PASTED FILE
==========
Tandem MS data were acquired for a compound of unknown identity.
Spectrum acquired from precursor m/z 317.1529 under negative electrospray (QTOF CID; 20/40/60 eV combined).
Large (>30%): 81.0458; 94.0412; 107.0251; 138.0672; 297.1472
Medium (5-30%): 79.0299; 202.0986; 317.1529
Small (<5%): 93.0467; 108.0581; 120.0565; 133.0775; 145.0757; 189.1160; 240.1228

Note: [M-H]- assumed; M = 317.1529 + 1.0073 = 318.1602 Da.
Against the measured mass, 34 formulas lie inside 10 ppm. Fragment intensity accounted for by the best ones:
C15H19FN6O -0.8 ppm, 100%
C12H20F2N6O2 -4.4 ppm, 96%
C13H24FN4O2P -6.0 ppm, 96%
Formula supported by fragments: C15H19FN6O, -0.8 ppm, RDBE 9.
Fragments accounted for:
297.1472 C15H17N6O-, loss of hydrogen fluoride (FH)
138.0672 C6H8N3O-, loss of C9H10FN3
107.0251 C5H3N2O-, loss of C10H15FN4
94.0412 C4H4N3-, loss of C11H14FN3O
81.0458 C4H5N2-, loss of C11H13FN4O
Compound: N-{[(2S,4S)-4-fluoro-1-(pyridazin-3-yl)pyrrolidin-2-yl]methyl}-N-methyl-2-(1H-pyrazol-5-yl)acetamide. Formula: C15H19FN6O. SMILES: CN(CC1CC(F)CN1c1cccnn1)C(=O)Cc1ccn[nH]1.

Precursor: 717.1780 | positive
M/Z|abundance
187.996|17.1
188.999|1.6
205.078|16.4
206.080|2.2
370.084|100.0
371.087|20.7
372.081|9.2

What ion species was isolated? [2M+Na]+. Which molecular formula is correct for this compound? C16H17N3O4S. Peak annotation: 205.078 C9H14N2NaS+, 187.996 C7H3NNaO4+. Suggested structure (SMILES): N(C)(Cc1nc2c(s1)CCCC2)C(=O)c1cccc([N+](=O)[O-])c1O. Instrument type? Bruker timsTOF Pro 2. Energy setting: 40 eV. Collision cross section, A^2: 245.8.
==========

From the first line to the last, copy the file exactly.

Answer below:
Tandem MS data were acquired for a compound of unknown identity.
Spectrum acquired from precursor m/z 317.1529 under negative electrospray (QTOF CID; 20/40/60 eV combined).
Large (>30%): 81.0458; 94.0412; 107.0251; 138.0672; 297.1472
Medium (5-30%): 79.0299; 202.0986; 317.1529
Small (<5%): 93.0467; 108.0581; 120.0565; 133.0775; 145.0757; 189.1160; 240.1228

Note: [M-H]- assumed; M = 317.1529 + 1.0073 = 318.1602 Da.
Against the measured mass, 34 formulas lie inside 10 ppm. Fragment intensity accounted for by the best ones:
C15H19FN6O -0.8 ppm, 100%
C12H20F2N6O2 -4.4 ppm, 96%
C13H24FN4O2P -6.0 ppm, 96%
Formula supported by fragments: C15H19FN6O, -0.8 ppm, RDBE 9.
Fragments accounted for:
297.1472 C15H17N6O-, loss of hydrogen fluoride (FH)
138.0672 C6H8N3O-, loss of C9H10FN3
107.0251 C5H3N2O-, loss of C10H15FN4
94.0412 C4H4N3-, loss of C11H14FN3O
81.0458 C4H5N2-, loss of C11H13FN4O
Compound: N-{[(2S,4S)-4-fluoro-1-(pyridazin-3-yl)pyrrolidin-2-yl]methyl}-N-methyl-2-(1H-pyrazol-5-yl)acetamide. Formula: C15H19FN6O. SMILES: CN(CC1CC(F)CN1c1cccnn1)C(=O)Cc1ccn[nH]1.

Precursor: 717.1780 | positive
M/Z|abundance
187.996|17.1
188.999|1.6
205.078|16.4
206.080|2.2
370.084|100.0
371.087|20.7
372.081|9.2

What ion species was isolated? [2M+Na]+. Which molecular formula is correct for this compound? C16H17N3O4S. Peak annotation: 205.078 C9H14N2NaS+, 187.996 C7H3NNaO4+. Suggested structure (SMILES): N(C)(Cc1nc2c(s1)CCCC2)C(=O)c1cccc([N+](=O)[O-])c1O. Instrument type? Bruker timsTOF Pro 2. Energy setting: 40 eV. Collision cross section, A^2: 245.8.